So, if you haven't pinned down what you want your days to be filled with, starting from what you're filling them for can give you a powerful set of starting blocks.

  • What problem in the world do you most wish could be solved?
  • What events in your past shaped who you are?
  • What do you want to be associated with / remembered for?
  • If you could pass a global law, what would it be for?
  • What frustrates you most about the way things are?
  • What’s the one thing you believe would make the biggest positive impact on the world?
  • What do you wish more people understood?

Charlotte found her 'Why' while she watched an industry she loved being eaten alive by big business:

Charlotte Sewell“Working for a wonderful independent publishing house that I totally believed in, and seeing how uneven the playing field was for them, made me want to change things… I thought about how I wanted these big businesses to behave differently, and came to the conclusion that I had to try to be part of making that change happen.” – Charlotte Sewell (read more about her story here)

For Alex, a glittering career in the music industry had started to feel cold and flat. He wanted to feel he was making a positive social impact on the world, but he didn't know what that might look like, exactly. But by focusing on 'Why', he found his way to the 'What':

Alex Robinson“I knew I wanted to use my business skills. I knew I wanted to do something socially valuable. And I knew I needed to be proud of what I was doing, to find meaning in my work and its results.” – Alex Robinson (find out more about his shift here)

It's important to remember, too, that having a 'Why' doesn't require you to go into the charity sector. Yes, you might find you're drawn to non-profits with a social impact, but every business, every organisation, has some kind of 'Why' (for more on this, check out Simon Sinek’s TED talk and related works).

Whether it's making the world a prettier place or ending world hunger, starting from your 'Why' can provide an umbrella under which it's infinitely easier to find your 'What'.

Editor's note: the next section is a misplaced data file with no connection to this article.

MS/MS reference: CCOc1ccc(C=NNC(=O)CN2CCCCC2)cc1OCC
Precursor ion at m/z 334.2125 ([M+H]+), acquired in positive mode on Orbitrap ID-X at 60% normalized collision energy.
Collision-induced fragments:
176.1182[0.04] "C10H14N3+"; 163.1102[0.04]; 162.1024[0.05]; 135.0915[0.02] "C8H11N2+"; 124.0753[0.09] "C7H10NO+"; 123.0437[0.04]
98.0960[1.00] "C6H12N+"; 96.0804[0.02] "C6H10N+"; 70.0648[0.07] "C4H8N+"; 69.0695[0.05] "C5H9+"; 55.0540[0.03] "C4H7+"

'How', 'Who' and 'Why' aren't easy questions to answer. But they are rich inquiries to explore (and 'explore' is the key word here).

With every new insight into how you want to work, you open up a new question: Who's out there working in this way? How are they making it work? And what are they doing?

As you develop more ideas about who you want to be surrounded by, you start to keep an eye out for those kinds of people. Where might they be? How might you come into contact with them more?

And as you ask yourself about your 'Why', as you connect with a sense of purpose and develop an expression of your values, you reduce the pressure on yourself to get the 'What' exactly right, right away.

But remember: the answers to these questions are unlikely to be found immediately inside your head. If they were there, you'd know them by now.

And even if you do know them, knowledge gets you nowhere without action. Don't just think about your 'How', your 'Who', and your 'Why' – go and experience them. Talk to people. Try things out. Stretch your fishbowl. And come play with us in our upcoming Career Change Launch Pad.

Which of these questions are you going to start exploring first? Let me know in the comments below!

Natasha Stanley's picture

Natasha Stanley is head coach, writer, and experience designer for Careershifters. When she's not working, you'll find her listening to neuroscience podcasts, learning pottery, and dreaming up her next adventure.